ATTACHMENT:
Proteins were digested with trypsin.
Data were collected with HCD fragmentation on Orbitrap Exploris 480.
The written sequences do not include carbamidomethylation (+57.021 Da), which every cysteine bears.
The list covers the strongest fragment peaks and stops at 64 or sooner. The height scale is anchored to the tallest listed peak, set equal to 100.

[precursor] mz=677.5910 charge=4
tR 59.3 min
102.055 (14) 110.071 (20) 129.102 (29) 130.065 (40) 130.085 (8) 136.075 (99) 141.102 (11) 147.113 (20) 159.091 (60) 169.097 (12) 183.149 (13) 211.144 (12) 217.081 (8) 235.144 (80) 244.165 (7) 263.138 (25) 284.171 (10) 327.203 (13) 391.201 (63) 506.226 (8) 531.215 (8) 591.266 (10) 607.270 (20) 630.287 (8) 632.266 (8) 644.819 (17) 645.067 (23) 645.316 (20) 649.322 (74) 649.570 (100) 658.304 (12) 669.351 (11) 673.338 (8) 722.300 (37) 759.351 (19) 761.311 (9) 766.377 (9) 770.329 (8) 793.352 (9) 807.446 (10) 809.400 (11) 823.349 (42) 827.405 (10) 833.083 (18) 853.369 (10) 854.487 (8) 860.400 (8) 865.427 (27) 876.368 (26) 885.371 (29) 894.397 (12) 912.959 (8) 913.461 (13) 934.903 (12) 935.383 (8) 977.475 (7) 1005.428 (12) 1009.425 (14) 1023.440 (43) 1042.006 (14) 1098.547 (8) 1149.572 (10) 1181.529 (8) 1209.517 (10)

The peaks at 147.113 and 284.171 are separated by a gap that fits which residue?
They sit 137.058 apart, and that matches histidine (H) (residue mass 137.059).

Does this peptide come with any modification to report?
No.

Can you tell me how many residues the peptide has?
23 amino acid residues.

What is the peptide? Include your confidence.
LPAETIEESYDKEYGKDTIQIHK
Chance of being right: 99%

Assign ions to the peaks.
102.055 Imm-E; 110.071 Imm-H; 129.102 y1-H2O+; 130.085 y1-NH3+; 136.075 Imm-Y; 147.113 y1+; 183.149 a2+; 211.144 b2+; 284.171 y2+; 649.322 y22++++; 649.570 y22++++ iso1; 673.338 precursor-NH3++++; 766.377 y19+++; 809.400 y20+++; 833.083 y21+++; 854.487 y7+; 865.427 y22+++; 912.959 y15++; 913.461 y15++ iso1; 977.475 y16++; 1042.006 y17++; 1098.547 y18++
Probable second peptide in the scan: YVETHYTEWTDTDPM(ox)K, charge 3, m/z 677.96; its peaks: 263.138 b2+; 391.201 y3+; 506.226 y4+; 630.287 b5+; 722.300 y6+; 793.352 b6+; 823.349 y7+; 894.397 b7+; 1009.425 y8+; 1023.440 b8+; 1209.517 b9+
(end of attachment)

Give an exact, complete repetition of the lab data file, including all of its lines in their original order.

Proteins were digested with trypsin.
Data were collected with HCD fragmentation on Orbitrap Exploris 480.
The written sequences do not include carbamidomethylation (+57.021 Da), which every cysteine bears.
The list covers the strongest fragment peaks and stops at 64 or sooner. The height scale is anchored to the tallest listed peak, set equal to 100.

[precursor] mz=677.5910 charge=4
tR 59.3 min
102.055 (14) 110.071 (20) 129.102 (29) 130.065 (40) 130.085 (8) 136.075 (99) 141.102 (11) 147.113 (20) 159.091 (60) 169.097 (12) 183.149 (13) 211.144 (12) 217.081 (8) 235.144 (80) 244.165 (7) 263.138 (25) 284.171 (10) 327.203 (13) 391.201 (63) 506.226 (8) 531.215 (8) 591.266 (10) 607.270 (20) 630.287 (8) 632.266 (8) 644.819 (17) 645.067 (23) 645.316 (20) 649.322 (74) 649.570 (100) 658.304 (12) 669.351 (11) 673.338 (8) 722.300 (37) 759.351 (19) 761.311 (9) 766.377 (9) 770.329 (8) 793.352 (9) 807.446 (10) 809.400 (11) 823.349 (42) 827.405 (10) 833.083 (18) 853.369 (10) 854.487 (8) 860.400 (8) 865.427 (27) 876.368 (26) 885.371 (29) 894.397 (12) 912.959 (8) 913.461 (13) 934.903 (12) 935.383 (8) 977.475 (7) 1005.428 (12) 1009.425 (14) 1023.440 (43) 1042.006 (14) 1098.547 (8) 1149.572 (10) 1181.529 (8) 1209.517 (10)

The peaks at 147.113 and 284.171 are separated by a gap that fits which residue?
They sit 137.058 apart, and that matches histidine (H) (residue mass 137.059).

Does this peptide come with any modification to report?
No.

Can you tell me how many residues the peptide has?
23 amino acid residues.

What is the peptide? Include your confidence.
LPAETIEESYDKEYGKDTIQIHK
Chance of being right: 99%

Assign ions to the peaks.
102.055 Imm-E; 110.071 Imm-H; 129.102 y1-H2O+; 130.085 y1-NH3+; 136.075 Imm-Y; 147.113 y1+; 183.149 a2+; 211.144 b2+; 284.171 y2+; 649.322 y22++++; 649.570 y22++++ iso1; 673.338 precursor-NH3++++; 766.377 y19+++; 809.400 y20+++; 833.083 y21+++; 854.487 y7+; 865.427 y22+++; 912.959 y15++; 913.461 y15++ iso1; 977.475 y16++; 1042.006 y17++; 1098.547 y18++
Probable second peptide in the scan: YVETHYTEWTDTDPM(ox)K, charge 3, m/z 677.96; its peaks: 263.138 b2+; 391.201 y3+; 506.226 y4+; 630.287 b5+; 722.300 y6+; 793.352 b6+; 823.349 y7+; 894.397 b7+; 1009.425 y8+; 1023.440 b8+; 1209.517 b9+